Thursday, August 10, 2017
A Rebbe Story: The Power of Words
The Chofetz Chaim (HaRav Yisroel Meir HaKohen Kagan zt”l) once set out on a trip with another Rav for the purpose of a Mitzvah. Along the way, they stopped at an inn, whose impeccable Kashrus standards were well-known, to have dinner.
After the meal, the proprietress of the restaurant came over and asked them if they were pleased with their dinner. The Chofetz Chaim immediately responded in the affirmative. The other Rav concurred, but added that a bit more salt would have helped.
As the woman left, the Chofetz Chaim turned white and exclaimed: “I cannot believe it. All my life I have avoided hearing or speaking Lashon Hara. Now I travel with you, and I hear Lashon Hara……”
When his companion saw his reaction, he became frightened and said: “What did I say that was so bad? I only mentioned that a bit more salt would have been appreciated!”
“You do not realize the impact of your words,” cried Rav Yisroel Meir zt”l. “Our hostess probably does not do her own cooking. Her cook could very well be a poor widow who has been forced to take this job to support her family. As a result of your criticism, the owner will complain to the cook, who, in self-defense, will deny the claim and say that she did put in enough salt. This will escalate to an all-out argument between the owner and the cook, resulting in the poor widow’s dismissal. So, you have caused unnecessary strife between two people, as well as a loss of livelihood for a widow and her orphans. Look how many sins you committed with your “innocent” words. You spoke Lashon Hara, and you caused the owner and myself to hear Lashon Hara. You caused the owner to repeat the Lashon Hara, which created a situation in which the cook was compelled to lie. You also caused pain to a widow and an argument between the owner and the cook……”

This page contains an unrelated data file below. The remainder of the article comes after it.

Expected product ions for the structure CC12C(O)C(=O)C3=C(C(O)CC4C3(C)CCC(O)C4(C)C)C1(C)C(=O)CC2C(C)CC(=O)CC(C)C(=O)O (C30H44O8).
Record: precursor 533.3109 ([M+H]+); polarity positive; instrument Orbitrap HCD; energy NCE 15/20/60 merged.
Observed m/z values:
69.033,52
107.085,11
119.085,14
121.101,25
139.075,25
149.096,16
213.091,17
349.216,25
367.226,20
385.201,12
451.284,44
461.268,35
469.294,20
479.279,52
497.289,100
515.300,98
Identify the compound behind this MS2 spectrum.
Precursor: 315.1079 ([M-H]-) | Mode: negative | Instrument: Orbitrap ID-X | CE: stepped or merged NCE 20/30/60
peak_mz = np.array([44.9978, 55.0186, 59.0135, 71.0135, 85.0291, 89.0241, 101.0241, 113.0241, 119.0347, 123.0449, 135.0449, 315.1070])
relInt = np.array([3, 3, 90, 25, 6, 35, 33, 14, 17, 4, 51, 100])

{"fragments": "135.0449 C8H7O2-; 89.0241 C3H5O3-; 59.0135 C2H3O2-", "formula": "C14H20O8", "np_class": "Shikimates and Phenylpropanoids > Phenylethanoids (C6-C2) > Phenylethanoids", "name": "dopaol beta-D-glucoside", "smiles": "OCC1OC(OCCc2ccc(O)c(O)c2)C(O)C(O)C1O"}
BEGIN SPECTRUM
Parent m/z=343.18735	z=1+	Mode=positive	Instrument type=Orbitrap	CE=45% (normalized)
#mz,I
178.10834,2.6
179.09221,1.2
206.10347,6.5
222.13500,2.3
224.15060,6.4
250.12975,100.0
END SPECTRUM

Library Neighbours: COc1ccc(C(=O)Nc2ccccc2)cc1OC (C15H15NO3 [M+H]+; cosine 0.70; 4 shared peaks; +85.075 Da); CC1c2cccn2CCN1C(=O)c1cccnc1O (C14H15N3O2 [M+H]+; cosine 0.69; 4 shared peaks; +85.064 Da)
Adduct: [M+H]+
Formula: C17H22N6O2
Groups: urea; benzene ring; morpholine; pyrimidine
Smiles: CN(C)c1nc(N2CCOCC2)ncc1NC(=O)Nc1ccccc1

The Rav looked at the Chofetz Chaim, smiled and said: “You know, you are carrying this a bit far. Surely a few words could not have caused such harm.”
Rav Yisroel Meir said: “Come, let us go to the kitchen and see for ourselves.”
They went and entered the kitchen, only to see and hear everything that the Chofetz Chaim described would happen: The owner was berating the cook, who, amid tears, was gathering her few things together and preparing to leave the employ of the restaurant.
The Rav absorbed all this and felt terrible. He immediately went over to the cook and begged forgiveness for any distress he caused, and pleaded with the owner to reconsider her position against the cook, which she did. (The Peninim Anthology; p. 69-70).
at 1:16:00 PM